04 Jul 2011
Arthub (born in 2007 as Arthub Asia), stemmed from the desire of exploring and experimenting with the possibilities of collaborative platforms. It took off at a time of urgency, when Chinese contemporary artistic practices had a short history of structural development and faced contradictions and problems of “translation,” especially in regards to methodologies of research within the Chinese and Asian context at large.
Acting as a transcultural mediator, Arthub orchestrates collaborations between Asian and overseas artists and institutions through the production of artworks, exhibitions, publications and educational activities.
In this capacity, Arthub Asia is a proxy, an experiment that aims to connect likeminded local and global creative people, pooling at the same time some degree of authority on the Asian visual art spectrum.
In 1998, Shanghai-based curator Davide Quadrio established China’s first cultural not-for-profit organization. The aim of the BizArt Art Centre was to support the practices of local, emerging artists outside of government and commercial spheres, and encourage discussion. Due to the bureaucratic impossibility of registering as a non-commercial activity in China the name of the organization was ironically chosen to cover its not-for-profit aims.
At the time of BizArt’s origination independent exhibitions were held in improvised spaces such as basements or parking lots. Even before BizArt, Davide Quadrio had started to organize pop-up events in similar impromptu spaces or in cafeterias. The creation of BizArt hoped to provide a professional place for emerging artists to actually create and curate their shows, thereby fostering a local visibility and validation.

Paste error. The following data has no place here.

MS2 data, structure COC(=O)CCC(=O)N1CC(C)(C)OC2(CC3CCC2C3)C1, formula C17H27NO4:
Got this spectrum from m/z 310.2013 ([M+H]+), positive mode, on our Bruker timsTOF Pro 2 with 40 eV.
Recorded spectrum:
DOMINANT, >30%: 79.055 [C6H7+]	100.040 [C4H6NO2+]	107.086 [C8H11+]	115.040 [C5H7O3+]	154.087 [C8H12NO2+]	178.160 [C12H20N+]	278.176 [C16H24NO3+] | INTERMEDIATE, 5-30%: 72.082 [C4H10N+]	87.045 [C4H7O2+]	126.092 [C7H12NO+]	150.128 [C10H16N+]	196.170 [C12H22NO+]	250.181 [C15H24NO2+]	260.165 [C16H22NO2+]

Many early participants of BizArt are well known and established artists around the world today. Some of these partners in collaboration date back to “Art for Sale,” one of the firs notable projects BizArt participated within. No longer would artworks be casually displayed. The presentation itself became a message in which artists could collaborate together and provide a conceptual experience for viewers. The BizArt Centre would provide these same opportunities for conceptualism coupled with an international standard of quality.
In 2002, BizArt worked with the Education and Cultural Sector of the British Council on a residence program called Artist Links, which gave UK artists an opportunity to travel to China. The success of this collaboration led to a turning point for BizArt—the implementation of the Artist-in-residence Program. BizArt started focusing on the relevance of artists’ mobility and addressing transcultural issues. More residencies were offered to a wider range of artists, and BizArt’s international community of supporters began to grow. This was the time when the priorities of the organization started shifting from the local sphere to the relevance of artists’ mobility, focusing on transcultural issues.
With this in mind, the 1000 sqm exhibiting space of BizArt–which featured an average of three or four exhibitions per month–started to become a constraint, rather than the strength that it had represented in the early years. This change of direction naturally led to the creation of Arthub Asia in 2007. The founders envisioned the new formula as a “de-institution,” an organization that could be perceived as an institution, but existed without a space and with a small core team that could act as a bridge for local artists and ideas to the rest of Asia and the world. As a de-institution Arthub Asia is allowed to mutate, expand and reduce according to the present economical, psychological and cultural influences surrounding it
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